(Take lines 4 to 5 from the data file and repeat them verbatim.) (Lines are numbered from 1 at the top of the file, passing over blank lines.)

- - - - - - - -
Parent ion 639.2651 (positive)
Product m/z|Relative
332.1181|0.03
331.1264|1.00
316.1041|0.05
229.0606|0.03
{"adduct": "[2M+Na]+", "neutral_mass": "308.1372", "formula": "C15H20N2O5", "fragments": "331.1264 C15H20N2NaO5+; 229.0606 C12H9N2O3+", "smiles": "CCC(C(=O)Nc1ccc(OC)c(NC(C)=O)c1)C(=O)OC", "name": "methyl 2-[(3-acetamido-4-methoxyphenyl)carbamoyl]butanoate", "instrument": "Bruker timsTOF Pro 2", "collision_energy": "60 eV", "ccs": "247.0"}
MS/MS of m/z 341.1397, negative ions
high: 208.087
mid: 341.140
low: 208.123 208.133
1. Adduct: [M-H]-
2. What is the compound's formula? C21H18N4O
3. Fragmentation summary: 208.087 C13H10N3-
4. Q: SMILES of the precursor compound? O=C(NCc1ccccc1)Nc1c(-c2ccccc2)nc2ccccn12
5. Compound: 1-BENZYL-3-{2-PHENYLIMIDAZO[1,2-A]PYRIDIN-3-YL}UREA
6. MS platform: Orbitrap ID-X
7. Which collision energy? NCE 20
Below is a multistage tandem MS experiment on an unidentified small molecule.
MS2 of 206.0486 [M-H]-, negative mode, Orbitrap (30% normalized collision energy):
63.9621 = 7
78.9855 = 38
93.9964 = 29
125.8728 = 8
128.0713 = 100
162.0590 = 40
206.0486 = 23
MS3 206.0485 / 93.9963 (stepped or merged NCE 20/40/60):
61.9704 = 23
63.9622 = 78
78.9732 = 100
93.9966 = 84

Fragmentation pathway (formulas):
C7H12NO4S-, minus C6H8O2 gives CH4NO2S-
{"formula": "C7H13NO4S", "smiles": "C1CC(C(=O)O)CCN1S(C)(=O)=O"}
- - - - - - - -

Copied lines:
331.1264|1.00
316.1041|0.05